Furthermore, contradictory to the implementation of the SDGs,  there is an overall lack of youth representation in the council. This is specifically contradictory to SDG 10,  which aims to integrate youth voices in policy framework – recognizing that the legislators consider the demographic that shall be at the receiving end of their policies in the times to come.

Pakistan Climate Change Authority

Section 5(2)  establishes the Pakistan Climate Change Authority (‘PCCA’), with the prerogative of being a corporate body, which is capable of being sued and can pursue a suo moto case, acquire assets, loans, and can enter into contracts whenever required. The establishment of a corporate body is a positive development in Pakistan’s climate regime, as it highlights that such a body that is responsible for mitigating climate-related disasters and taking preventive measures. With regards to the pursuance of suo moto, this will result in Pakistan following a global trend of climate change litigation in courts. Aggrieved parties which in the past may not be able to get due compensation on account of gross negligence by the state in terms of climate-related policy will now be able to pursue charges and get due justice.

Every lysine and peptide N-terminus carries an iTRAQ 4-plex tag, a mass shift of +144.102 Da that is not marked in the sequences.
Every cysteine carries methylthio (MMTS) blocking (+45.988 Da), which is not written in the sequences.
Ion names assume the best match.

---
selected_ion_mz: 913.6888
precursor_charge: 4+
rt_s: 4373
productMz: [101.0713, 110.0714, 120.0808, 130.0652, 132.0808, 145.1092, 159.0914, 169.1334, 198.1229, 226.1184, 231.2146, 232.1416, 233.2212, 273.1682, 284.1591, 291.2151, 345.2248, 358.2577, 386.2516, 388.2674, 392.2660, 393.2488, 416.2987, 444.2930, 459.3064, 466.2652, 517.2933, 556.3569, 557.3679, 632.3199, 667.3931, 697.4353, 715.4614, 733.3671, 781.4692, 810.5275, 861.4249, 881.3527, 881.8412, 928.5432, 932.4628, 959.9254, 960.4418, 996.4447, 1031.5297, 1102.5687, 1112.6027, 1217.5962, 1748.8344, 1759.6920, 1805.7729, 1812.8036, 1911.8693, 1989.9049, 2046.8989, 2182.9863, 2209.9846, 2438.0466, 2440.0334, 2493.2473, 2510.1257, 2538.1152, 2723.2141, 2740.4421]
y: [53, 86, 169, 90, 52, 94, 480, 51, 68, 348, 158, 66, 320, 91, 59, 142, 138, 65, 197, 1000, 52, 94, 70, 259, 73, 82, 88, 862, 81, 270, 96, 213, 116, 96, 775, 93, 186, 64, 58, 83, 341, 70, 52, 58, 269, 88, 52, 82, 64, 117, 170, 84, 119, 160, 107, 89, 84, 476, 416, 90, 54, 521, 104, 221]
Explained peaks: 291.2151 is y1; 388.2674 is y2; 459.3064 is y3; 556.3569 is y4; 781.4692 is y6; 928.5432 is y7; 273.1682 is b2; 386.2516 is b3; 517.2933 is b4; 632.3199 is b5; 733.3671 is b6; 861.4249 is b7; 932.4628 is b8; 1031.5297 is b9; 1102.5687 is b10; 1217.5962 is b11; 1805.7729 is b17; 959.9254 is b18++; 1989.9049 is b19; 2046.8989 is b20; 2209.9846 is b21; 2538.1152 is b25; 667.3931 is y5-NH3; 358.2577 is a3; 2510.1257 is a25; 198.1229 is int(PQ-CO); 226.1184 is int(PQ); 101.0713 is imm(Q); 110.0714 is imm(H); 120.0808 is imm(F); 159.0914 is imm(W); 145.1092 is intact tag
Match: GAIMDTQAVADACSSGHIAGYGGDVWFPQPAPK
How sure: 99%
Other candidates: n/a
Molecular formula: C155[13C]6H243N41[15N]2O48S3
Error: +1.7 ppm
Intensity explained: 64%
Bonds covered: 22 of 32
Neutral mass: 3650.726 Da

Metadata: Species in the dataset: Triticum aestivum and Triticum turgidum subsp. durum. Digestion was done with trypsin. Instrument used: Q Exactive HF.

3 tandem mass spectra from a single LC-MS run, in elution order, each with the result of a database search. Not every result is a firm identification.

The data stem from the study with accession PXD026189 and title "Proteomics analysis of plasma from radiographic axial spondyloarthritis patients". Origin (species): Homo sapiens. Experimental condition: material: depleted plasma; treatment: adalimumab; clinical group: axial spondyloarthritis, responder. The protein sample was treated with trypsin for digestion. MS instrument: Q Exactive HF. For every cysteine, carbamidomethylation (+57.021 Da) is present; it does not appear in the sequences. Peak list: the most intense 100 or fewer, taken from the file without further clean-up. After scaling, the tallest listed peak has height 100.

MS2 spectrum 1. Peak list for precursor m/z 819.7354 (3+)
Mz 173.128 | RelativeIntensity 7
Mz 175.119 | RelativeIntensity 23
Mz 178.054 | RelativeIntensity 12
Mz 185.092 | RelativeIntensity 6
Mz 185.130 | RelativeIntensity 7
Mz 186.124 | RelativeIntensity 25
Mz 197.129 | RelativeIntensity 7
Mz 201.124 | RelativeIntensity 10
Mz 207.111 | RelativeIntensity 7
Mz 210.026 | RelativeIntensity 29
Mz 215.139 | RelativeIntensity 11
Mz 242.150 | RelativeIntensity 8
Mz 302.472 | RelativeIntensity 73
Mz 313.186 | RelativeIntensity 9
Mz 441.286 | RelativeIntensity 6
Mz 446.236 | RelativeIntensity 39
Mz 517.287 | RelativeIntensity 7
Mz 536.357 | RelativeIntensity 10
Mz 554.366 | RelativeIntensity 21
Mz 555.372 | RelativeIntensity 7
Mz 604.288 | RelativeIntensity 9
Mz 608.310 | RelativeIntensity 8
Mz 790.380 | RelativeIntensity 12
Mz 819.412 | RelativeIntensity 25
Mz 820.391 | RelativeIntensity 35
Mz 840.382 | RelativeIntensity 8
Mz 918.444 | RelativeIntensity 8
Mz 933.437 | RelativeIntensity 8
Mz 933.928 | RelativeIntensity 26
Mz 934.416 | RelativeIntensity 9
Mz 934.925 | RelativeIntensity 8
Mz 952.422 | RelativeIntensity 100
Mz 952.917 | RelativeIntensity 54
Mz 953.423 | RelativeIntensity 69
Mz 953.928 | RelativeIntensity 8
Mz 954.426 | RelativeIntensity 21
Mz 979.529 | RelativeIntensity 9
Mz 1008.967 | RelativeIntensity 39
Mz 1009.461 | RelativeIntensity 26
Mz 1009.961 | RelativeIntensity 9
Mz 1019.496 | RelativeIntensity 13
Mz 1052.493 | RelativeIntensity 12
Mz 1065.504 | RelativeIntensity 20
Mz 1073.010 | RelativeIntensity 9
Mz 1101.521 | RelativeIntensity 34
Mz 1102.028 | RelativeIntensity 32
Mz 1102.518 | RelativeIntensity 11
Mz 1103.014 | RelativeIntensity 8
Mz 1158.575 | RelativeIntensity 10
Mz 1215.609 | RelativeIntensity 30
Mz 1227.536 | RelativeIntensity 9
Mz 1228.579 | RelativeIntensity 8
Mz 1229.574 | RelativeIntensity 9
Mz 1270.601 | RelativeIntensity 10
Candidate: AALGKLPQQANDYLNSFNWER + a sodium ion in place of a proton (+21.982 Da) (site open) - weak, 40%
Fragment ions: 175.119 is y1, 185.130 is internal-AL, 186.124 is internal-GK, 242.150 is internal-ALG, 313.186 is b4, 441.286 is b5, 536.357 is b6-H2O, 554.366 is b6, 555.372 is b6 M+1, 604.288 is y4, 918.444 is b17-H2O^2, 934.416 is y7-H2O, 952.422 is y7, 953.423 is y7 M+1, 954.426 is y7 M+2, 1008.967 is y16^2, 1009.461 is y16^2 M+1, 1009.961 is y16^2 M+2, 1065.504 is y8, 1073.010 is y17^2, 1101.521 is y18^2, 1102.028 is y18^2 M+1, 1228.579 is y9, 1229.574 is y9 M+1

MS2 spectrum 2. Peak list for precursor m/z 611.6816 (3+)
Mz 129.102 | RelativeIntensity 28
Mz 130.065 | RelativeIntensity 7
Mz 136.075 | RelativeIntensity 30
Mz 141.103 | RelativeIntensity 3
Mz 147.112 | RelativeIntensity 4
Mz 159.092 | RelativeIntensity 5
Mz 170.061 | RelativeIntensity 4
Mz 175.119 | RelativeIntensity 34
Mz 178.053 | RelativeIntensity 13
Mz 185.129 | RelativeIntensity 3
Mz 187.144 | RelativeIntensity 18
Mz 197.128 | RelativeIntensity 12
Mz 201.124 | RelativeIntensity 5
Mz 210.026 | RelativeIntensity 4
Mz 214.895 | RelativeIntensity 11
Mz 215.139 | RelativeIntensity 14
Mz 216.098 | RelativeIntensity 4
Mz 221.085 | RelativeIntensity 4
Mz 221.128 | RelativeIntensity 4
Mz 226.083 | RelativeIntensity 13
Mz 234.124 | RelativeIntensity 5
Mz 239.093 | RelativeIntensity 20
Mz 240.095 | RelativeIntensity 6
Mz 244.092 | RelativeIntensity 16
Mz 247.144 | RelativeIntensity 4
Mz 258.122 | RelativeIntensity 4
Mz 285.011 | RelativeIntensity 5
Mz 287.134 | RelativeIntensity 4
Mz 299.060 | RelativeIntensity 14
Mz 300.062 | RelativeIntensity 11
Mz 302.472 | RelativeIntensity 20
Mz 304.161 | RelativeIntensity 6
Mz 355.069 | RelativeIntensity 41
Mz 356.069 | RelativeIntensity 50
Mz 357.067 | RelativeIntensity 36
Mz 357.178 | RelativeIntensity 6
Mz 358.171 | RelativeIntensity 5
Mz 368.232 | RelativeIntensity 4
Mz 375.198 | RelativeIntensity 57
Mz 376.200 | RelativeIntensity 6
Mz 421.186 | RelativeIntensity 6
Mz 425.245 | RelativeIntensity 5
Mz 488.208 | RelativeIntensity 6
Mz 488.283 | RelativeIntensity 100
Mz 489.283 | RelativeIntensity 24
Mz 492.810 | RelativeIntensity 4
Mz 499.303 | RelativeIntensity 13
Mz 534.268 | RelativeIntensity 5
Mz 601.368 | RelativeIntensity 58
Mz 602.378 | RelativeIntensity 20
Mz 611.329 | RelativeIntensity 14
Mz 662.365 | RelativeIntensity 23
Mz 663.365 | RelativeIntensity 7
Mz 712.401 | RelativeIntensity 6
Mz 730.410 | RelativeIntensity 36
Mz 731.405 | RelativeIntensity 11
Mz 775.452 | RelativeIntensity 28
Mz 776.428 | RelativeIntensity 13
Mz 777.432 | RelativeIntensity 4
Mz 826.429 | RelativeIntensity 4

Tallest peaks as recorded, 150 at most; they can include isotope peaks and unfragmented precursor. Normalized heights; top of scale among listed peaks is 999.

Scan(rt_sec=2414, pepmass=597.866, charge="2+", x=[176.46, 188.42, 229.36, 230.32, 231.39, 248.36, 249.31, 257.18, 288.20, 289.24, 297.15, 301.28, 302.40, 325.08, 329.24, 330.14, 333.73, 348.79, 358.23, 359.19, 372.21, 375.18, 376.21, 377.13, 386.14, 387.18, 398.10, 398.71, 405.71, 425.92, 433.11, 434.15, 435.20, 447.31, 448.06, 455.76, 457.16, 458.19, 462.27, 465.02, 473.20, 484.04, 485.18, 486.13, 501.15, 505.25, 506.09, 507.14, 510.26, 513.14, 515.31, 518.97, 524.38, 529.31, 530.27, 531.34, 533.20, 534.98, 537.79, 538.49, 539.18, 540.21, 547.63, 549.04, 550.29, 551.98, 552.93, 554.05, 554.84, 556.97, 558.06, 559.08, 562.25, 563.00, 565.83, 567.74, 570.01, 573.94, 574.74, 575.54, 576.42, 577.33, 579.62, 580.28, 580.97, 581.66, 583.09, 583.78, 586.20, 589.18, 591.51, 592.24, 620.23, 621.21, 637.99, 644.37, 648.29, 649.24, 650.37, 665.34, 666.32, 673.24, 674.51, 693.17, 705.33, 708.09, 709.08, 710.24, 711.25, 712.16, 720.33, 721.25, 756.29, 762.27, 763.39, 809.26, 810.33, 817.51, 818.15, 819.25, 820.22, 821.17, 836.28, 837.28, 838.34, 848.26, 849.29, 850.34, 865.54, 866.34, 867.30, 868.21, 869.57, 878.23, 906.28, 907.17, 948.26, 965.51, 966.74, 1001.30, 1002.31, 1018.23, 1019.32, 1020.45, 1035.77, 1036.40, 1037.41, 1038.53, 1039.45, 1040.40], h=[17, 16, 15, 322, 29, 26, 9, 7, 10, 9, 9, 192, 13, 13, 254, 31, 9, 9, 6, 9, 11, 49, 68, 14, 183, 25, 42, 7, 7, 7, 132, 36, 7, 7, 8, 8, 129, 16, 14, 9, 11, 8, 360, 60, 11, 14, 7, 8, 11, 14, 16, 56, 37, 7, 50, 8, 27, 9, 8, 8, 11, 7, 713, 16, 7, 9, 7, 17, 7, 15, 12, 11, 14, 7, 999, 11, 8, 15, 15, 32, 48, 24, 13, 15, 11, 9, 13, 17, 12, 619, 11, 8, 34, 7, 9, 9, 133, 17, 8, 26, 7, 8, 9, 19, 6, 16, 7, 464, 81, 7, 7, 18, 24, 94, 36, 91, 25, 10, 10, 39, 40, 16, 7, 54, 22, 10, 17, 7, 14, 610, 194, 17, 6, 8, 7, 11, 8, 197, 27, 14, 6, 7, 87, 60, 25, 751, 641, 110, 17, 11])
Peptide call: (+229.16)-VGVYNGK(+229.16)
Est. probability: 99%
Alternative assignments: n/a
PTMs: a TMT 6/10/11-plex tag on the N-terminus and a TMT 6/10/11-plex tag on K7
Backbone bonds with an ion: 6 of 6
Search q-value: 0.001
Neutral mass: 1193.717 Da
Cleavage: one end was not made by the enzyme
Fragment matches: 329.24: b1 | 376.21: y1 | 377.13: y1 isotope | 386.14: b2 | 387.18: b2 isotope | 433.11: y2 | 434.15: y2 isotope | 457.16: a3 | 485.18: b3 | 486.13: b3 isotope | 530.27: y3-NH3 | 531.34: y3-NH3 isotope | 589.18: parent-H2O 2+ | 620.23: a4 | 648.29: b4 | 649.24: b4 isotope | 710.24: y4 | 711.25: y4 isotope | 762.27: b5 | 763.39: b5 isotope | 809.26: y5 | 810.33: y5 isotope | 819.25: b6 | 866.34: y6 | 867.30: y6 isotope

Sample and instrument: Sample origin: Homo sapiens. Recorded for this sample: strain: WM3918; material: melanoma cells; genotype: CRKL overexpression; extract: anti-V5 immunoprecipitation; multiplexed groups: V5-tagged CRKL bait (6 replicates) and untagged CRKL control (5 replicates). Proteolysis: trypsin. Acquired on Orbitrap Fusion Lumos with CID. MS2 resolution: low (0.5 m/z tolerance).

Moving on, section 8 defines the function of the authority. The main ones include formulation of mitigation policies and programmes, in order to curb the crisis of climate change in the country.  The technical aspects of compliance to the Paris Agreement  also fall within this body’s ambit, as it is responsible for the submission of the Nationally Determined Contributions to the United Nations Framework Convention on Climate.  This aspect raises a question of accountability, as upper Pakistan Climate Change Council members do not have a mandate to check the findings and technical aspects of the Nationally Determined Contributions as compiled by the PCCA.